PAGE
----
Place someone like that against a woman who sends her bereaved Home Secretary into a tv debate because she hasn’t the guts to appear herself, and voters will take notice, even if May assumed they wouldn’t.   But character isn’t everything. For the first time, Labour have presented the electorate with a genuine alternative to the neoliberal austerity model which has wrought such havoc for the best part of a decade.

The result is that against all the odds, and despite the opposition of the majority of his own MPs, Corbyn has slashed the Tory lead in the polls.  Personally, I have had my reservations about the Corbyn project and the Labour party in general, and still do.  I don’t like the lack of clarity on Brexit.  I think there should be another vote on a final deal.  I also think that a Labour government will struggle to implement its program outside the single market.   I don’t agree with Labour’s position on free movement.

Despite these caveats, I will most definitely be voting Labour tomorrow.  I will do it because this zombie government cannot be allowed to have a majority that will enable it to inflict even more damage on British society than it already has.   I will be doing it because Corbyn has courageously raised the possibility of a different kind of foreign policy to the endless Groundhog Day horror of the ‘war on terror.’

I will do it because if May gets the majority she wants, it will leave the country in the hands of people like Boris Johnson, Liam Fox and David Davies and – offstage – Nigel Farage and Aaron Banks.  The result will be the hardest of Brexits, and a national disaster that will most likely result in the UK crashing out into WTO rules.  A May majority will transform the UK into a corrupt banana republic – a deregulated tax haven flowing with Trump hotels and Saudi money and ruled by men and women without a trace of humanity or concern for anyone except a narrow wealthy clique and the Tory party itself.

If May wins then more schools will be asking parents to pay for their children’s education, as many are already doing.  It will mean the destruction of the NHS and the collapse of social services. It will mean reactionary clampdowns on civil liberties. More stigmatisation and persecution of migrants.   The rolling back of rights for EU nationals.

In short, a Tory majority will accelerate and continue the ongoing transformation of the UK into a dystopia, and I will vote for anyone and anything that can prevent this.  Can Labour prevent it?   Could a Corbyn government cope with the immense challenges of trying to implement a social democratic program and stave off the disaster of a hard Brexit?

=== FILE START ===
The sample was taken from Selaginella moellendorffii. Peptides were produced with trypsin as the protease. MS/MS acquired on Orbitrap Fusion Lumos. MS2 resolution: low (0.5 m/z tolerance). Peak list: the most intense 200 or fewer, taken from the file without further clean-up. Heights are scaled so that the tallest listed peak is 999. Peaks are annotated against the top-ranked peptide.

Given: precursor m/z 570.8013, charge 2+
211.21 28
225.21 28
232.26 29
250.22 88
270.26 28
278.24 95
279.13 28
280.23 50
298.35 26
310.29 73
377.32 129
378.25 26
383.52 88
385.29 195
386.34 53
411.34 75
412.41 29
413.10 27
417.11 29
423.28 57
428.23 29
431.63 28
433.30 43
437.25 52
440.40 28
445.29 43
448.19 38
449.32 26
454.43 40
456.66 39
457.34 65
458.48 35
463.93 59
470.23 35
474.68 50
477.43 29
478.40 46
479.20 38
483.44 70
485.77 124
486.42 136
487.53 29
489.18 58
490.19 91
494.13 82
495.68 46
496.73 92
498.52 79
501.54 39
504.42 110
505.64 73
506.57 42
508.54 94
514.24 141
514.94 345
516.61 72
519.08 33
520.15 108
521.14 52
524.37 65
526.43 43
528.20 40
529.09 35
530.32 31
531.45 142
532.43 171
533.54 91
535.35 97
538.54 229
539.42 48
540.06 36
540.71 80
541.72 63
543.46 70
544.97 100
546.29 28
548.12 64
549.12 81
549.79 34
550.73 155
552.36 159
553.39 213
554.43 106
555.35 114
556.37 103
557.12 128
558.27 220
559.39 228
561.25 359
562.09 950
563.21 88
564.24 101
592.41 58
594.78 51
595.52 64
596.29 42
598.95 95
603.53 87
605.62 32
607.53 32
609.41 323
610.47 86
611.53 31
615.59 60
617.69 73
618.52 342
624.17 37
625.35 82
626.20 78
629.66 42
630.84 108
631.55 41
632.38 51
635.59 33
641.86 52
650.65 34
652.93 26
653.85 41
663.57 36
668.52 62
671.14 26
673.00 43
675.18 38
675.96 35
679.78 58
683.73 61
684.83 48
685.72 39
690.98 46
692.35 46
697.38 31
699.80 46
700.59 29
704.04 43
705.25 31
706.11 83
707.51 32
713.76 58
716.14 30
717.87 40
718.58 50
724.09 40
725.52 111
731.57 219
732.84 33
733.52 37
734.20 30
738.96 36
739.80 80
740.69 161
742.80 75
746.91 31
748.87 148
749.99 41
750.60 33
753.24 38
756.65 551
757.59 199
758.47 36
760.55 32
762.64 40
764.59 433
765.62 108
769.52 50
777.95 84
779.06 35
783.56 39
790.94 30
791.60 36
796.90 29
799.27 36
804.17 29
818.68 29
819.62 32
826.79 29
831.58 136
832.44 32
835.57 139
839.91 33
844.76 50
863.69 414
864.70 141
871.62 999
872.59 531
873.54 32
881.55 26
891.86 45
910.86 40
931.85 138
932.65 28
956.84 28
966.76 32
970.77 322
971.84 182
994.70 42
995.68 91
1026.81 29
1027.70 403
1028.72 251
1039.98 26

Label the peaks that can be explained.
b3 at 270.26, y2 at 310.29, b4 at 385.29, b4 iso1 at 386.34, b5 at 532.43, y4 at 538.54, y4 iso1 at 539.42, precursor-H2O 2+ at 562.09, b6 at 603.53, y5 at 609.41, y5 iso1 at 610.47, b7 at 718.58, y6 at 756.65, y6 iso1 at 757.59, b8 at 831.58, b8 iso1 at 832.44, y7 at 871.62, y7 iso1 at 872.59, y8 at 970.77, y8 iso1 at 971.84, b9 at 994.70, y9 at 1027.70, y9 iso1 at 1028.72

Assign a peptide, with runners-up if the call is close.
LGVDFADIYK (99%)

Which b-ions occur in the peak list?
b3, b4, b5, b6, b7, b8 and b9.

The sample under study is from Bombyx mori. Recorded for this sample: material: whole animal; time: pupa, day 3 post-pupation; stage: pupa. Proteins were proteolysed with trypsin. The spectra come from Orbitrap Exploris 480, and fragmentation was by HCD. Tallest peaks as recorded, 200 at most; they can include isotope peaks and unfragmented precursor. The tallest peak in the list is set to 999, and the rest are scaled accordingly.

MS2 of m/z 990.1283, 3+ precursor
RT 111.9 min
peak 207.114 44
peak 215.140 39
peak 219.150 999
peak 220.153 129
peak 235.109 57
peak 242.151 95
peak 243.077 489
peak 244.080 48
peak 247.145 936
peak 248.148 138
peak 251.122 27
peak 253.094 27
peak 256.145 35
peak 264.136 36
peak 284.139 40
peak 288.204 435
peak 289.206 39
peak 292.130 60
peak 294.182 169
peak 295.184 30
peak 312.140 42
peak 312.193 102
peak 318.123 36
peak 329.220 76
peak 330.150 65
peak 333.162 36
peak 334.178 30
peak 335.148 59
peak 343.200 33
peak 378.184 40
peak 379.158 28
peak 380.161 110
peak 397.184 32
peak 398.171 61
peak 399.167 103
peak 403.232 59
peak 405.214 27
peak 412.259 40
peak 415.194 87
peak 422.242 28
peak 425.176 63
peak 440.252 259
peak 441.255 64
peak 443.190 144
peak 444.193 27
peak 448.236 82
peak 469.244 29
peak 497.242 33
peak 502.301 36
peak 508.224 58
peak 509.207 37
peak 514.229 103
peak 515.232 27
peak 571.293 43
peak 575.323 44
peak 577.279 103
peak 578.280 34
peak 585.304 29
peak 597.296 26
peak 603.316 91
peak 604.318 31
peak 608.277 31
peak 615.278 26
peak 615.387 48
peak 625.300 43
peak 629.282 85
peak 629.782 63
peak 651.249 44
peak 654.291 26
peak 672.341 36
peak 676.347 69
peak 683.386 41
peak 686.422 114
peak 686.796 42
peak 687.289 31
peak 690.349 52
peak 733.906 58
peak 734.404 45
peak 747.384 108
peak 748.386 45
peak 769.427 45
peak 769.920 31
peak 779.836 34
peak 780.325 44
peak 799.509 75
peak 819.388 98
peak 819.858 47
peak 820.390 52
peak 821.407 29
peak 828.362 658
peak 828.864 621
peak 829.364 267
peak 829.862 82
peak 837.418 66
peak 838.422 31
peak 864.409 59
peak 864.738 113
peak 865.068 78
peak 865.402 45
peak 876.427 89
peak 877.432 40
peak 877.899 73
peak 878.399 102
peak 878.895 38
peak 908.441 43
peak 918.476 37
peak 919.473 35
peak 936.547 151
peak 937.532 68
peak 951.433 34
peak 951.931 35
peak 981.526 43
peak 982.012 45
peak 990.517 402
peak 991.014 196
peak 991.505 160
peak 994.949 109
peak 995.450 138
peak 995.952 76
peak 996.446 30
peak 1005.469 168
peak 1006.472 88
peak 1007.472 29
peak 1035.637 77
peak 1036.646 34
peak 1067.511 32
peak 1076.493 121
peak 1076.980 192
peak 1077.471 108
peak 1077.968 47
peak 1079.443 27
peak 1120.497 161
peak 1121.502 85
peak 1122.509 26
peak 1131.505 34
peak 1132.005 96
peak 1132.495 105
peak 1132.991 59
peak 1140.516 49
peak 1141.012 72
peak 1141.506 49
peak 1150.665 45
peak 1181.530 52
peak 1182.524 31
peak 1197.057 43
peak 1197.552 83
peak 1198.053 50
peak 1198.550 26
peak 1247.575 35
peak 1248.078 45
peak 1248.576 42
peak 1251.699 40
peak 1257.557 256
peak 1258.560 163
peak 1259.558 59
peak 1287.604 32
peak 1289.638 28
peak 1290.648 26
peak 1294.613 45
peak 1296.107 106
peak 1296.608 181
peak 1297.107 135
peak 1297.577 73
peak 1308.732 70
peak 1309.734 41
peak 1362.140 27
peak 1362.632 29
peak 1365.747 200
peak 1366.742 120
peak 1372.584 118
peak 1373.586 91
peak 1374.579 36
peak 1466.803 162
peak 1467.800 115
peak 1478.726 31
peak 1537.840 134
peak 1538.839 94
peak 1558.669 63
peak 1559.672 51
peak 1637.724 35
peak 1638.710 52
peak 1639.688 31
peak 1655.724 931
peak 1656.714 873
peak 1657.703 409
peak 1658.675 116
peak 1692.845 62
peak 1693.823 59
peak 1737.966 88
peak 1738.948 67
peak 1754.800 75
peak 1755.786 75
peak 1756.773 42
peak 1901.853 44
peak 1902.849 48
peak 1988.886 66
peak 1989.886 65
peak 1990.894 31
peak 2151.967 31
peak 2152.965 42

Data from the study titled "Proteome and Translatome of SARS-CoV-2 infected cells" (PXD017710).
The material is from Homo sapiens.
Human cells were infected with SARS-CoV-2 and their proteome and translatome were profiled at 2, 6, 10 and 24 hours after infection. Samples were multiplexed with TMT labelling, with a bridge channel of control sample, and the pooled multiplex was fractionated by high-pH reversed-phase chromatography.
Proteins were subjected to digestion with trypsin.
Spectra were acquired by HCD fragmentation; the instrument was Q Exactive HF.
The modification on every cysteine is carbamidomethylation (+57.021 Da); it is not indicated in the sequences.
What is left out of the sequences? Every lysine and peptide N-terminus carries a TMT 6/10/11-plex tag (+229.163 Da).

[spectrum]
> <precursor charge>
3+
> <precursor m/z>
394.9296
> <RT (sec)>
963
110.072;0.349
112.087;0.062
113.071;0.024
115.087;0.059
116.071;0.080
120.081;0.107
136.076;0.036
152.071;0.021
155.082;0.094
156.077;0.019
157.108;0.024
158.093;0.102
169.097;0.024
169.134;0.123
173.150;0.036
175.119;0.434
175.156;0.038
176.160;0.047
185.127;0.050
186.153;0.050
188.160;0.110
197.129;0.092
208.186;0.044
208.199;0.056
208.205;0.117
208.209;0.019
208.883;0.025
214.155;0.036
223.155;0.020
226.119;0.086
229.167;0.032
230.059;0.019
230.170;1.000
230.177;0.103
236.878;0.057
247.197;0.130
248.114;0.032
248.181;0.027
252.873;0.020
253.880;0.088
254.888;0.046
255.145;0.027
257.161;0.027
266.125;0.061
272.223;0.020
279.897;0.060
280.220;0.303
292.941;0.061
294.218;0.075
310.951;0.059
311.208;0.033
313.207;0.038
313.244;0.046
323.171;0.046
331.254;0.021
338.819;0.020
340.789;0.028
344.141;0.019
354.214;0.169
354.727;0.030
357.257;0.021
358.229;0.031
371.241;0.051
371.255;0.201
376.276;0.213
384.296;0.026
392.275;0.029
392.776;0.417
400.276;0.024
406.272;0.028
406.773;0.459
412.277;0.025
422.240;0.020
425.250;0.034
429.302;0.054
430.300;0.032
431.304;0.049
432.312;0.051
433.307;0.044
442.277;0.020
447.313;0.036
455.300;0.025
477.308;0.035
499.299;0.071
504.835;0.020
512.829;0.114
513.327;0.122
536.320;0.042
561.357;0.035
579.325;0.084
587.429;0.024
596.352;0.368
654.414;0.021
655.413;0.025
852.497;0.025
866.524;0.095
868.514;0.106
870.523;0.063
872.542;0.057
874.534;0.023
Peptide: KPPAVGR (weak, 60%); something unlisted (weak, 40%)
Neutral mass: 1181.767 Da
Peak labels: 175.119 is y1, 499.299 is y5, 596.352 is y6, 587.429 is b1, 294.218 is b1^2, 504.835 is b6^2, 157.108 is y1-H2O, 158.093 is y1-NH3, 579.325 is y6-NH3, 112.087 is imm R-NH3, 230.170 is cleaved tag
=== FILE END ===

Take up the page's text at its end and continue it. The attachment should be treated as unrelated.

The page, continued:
I don’t know, but right now it seems a possibility worth voting for, and that’s something I haven’t felt about Labour for a very long time.

 

When the Brexit Bubble Bursts

Individual folly is very different from political folly.   When an individual acts in an openly self-destructive manner, or engages in behaviour contrary to his or her own interests or to those of the people around them, they are likely to get criticism or advice from their friends or family, or from other people who might hold up a mirror in front of them and o show them the error of their ways.   Such interventions might be able to bring our troubled individual to his or her senses, and  convince them of the harm they are doing to themselves and to others.

But when whole communities or societies are behaving in a foolish, destructive or self-destructive manner, it’s very difficult to change or reverse the trajectory they’ve embarked upon.   Consider Theresa May’s ‘Brexit dinner.’  If the leaked revelations in the Frankfurter Allgemeinen Sonntagszeitung were a correct rendition of what actually happened that evening – and few people seem to be denying that they were – it is clear that

a) The Prime Minister who is asking the British public for a mandate to reinforce her position in the Brexit negotiations does not actually understand what these negotiations actually entail, in which case she is dangerously ignorant or ill-informed

b) That both her timetable and her objectives are unrealistic and not accepted by the European Commission – in which case she is committed to a course that has very little possibility of a positive outcome

c) that May’s negotiating partners are genuinely shocked, worried and even horrified at the UK’s ‘delusional’ approach to Brexit.